Peanut—the heart-healthy nut that isn’t a nut

PeanutHarvestingThe groundnut, or peanut (Arachis hypogaea), native to Peru and Brazil, is actually not a nut at all, but a legume, cousin to peas, lentils and beans.

Its flowers bend after fertilization and push underground where the seeds ripen in brittle, papery shells.

Peanuts were cultivated extensively in antiquity by the Incas and Mayans. Spanish explorers took the peanut to Spain and Africa, from where the peanut traveled to Java, China and Japan, becoming an important food throughout Africa and Asia.

African arachis was carried back to America on slave ships as cheap food for the black slaves enroute. This brought the peanut into complete scorn and disrepute for slaves and masters alike.

Thus, in the following centuries, peanuts were cultivated in the gardens of Virginia and the Carolinas only as a floral curiosity.

The commercial history of the peanut in North America began in the Civil War when Union soldiers discovered that the nuts roasted in their campfires made excellent eating.

In the years after the war peanut cultivation spread rapidly in Virginia, the Carolinas, Georgia, Alabama, Florida, Tennessee, Texas, Arkansas and Mississippi.

Ironically, it was a brilliant black man, George Washington Carver, a botanist, chemist and educator who was the pioneer of peanut agriculture. Dr. Carver invented over 300 uses for the ‘nut that isn’t a nut,’ and today peanuts and peanut butter are as familiar to Americans and many others as their own faces.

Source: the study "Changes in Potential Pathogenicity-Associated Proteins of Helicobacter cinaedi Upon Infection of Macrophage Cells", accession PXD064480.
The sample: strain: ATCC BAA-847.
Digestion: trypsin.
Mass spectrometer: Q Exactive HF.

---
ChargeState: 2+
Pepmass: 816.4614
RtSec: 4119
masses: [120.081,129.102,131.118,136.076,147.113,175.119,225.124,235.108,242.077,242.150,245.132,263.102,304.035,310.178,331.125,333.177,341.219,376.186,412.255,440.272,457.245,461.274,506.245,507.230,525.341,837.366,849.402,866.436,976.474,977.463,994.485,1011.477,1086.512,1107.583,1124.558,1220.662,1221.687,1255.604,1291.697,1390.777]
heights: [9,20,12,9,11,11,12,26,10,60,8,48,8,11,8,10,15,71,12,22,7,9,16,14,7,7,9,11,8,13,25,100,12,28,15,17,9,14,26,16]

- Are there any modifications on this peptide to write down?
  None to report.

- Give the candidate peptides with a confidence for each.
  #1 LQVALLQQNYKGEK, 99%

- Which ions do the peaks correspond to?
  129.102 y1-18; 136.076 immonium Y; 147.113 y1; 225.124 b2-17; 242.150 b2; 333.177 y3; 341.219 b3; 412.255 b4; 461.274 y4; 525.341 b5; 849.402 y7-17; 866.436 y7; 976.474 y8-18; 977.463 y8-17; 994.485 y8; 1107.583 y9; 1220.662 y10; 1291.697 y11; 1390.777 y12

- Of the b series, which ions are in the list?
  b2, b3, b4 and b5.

And peanuts are heart healthy and good for us in many other ways. The peanut is rich in monounsaturated fats, a fundamental of the Mediterranean Diet, and is rich in an array of other nutrients, including antioxidants, biotin, copper, manganese, vitamin B3, molybdenum, vitamin E, folate, phosphorus, vitamin B1, healthy protein and resveratrol (the heart-healthy compound found in red grapes and red wine).

A study of 30,000 men and women age 65 or older found that those who ate a niacin-rich diet, including peanuts, were 70 percent less likely to develop Alzheimer’s disease. The study was published in the Journal of Neurology, Neurosurgery and Psychiatry. It was suggested that a handful of peanuts daily would benefit these senior citizens.

And as far as weight gain— another study of almost 9,000 adults in Spain found that those who ate nuts (including, peanuts, the nutlike legume) at least twice a week were over 30 percent LESS likely to gain weight!

It is said that some people are allergic to peanuts, but if not, enjoy your moderate daily snacks of the food, that like garlic, was once so scorned in America!

Sources:, Folklore and Odysseys of Food and Medicinal Plants (book).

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